Workplace pension provider Smart Pension has won its appeal against a decision from the Advertising Standards Authority (ASA) that it had used threatening language in its communication.
In October the watchdog ruled that a letter advertising Smart Pension’s services and warning of the consequences for firms failing to introduce a workplace pension, should never again appear in the same "threatening" form.
But in a ruling published today (February 6) the watchdog signalled a changed position as it ruled the ad was unlikely to have caused distress without reason.
The ad, received by a business in November 2017, opened with a warning that failure to set up a pension now could soon "blow a serious hole in company finances" with the first two paragraphs mentioning fines and prison sentences.
The ad stated several times that businesses had limited time to make their decision on the provider they want to use, adding: "If you haven’t taken action and put a scheme in place by your deadline, you need to act NOW."
In the original decision, the ASA said while it was not problematic to reference consequences of not complying with auto-enrolment, the letter was "likely to cause distress to recipients without justifiable reason".
ASA appeared to change its stance after Smart Pension argued that the call to action in the letter and the references to potential sanctions from The Pensions Regulator "were the reality of the situation, and that it was therefore not wrong to inform business owners of that".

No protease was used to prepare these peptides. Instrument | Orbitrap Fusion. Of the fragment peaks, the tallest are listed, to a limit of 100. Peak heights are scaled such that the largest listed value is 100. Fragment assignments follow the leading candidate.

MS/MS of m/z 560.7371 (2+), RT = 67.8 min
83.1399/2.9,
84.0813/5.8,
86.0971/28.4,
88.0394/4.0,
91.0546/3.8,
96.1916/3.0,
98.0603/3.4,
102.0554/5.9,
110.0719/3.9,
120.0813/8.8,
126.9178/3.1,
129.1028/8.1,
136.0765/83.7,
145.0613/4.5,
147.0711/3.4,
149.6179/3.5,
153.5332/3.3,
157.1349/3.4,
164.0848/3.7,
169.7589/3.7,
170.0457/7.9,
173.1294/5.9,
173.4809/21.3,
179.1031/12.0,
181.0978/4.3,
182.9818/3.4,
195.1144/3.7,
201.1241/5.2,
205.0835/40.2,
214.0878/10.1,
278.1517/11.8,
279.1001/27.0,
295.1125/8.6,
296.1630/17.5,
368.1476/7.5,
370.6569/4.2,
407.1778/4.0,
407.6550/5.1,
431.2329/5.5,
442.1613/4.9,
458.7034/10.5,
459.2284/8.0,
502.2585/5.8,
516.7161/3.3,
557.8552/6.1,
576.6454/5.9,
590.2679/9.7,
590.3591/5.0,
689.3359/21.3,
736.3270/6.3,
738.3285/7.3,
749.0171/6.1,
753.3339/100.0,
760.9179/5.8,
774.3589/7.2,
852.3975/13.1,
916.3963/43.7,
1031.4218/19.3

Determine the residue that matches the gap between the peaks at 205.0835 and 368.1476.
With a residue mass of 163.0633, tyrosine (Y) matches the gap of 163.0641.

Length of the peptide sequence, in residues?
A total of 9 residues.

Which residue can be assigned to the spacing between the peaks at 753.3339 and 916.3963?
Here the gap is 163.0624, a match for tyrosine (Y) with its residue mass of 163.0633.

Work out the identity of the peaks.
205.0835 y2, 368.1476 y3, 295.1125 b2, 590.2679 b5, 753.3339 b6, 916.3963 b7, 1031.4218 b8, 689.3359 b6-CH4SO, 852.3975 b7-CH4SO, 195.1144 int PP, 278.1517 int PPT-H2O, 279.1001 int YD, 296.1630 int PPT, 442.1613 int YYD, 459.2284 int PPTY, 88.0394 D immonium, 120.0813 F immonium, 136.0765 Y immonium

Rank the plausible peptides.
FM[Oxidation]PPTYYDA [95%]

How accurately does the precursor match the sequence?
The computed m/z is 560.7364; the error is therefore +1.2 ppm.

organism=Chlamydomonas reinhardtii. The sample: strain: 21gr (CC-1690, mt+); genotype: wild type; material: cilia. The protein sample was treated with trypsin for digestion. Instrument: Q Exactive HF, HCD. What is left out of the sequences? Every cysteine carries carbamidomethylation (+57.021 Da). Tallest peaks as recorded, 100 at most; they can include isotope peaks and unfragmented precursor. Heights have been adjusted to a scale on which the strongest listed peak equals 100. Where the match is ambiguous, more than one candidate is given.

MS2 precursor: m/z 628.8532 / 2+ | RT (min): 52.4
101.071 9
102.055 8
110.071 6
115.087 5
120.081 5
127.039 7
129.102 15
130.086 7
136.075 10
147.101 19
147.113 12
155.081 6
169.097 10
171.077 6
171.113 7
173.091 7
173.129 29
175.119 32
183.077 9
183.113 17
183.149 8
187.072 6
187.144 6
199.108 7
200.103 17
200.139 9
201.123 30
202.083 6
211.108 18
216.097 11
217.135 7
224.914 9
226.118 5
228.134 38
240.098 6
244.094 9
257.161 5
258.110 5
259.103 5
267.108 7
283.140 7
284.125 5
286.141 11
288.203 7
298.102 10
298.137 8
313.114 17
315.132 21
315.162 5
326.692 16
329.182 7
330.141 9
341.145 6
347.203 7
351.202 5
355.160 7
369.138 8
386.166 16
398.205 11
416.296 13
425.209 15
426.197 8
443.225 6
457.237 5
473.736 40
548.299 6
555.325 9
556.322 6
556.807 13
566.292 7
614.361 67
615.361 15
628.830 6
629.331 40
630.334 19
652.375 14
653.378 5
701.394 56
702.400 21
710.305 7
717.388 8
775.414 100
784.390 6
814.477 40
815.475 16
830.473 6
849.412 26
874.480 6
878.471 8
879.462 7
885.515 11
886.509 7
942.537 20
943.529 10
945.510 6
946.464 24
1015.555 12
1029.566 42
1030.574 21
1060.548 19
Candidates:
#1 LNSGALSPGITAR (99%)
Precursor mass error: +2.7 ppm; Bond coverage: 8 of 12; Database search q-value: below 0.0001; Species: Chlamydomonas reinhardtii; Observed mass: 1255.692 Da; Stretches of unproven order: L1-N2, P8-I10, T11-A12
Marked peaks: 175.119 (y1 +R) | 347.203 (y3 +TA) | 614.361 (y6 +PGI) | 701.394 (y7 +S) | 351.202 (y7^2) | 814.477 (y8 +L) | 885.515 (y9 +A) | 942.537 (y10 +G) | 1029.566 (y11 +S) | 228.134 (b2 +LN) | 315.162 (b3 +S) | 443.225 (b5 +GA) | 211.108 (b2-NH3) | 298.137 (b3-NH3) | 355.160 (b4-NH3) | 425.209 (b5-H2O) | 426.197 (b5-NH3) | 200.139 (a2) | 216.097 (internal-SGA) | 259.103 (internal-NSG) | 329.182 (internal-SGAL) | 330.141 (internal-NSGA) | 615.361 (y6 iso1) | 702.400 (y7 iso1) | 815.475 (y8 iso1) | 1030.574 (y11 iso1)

The provider had provided ASA with examples of times where the regulator had pursued sanctions, including fines and criminal proceedings, against businesses that had failed to comply with the regulations.
Smart Pension also argued that the wording of the letter and insert reflected the reality of the regulations around pensions and was "justified in the context of the regulatory climate in the relevant sector".
In today’s ruling, the watchdog said it considered that distress may have been caused to some recipients whose businesses had not, at that stage, enrolled their staff into a pension scheme.
"However, because it was a legal requirement for businesses to enrol their employees into a pension and the consequences of failing to do so could result in the sanctions outlined in the ad, we considered that such distress wasn’t unjustified," it added.
"We therefore concluded that the ad was unlikely to cause distress to recipients without justifiable reason," the ASA concluded.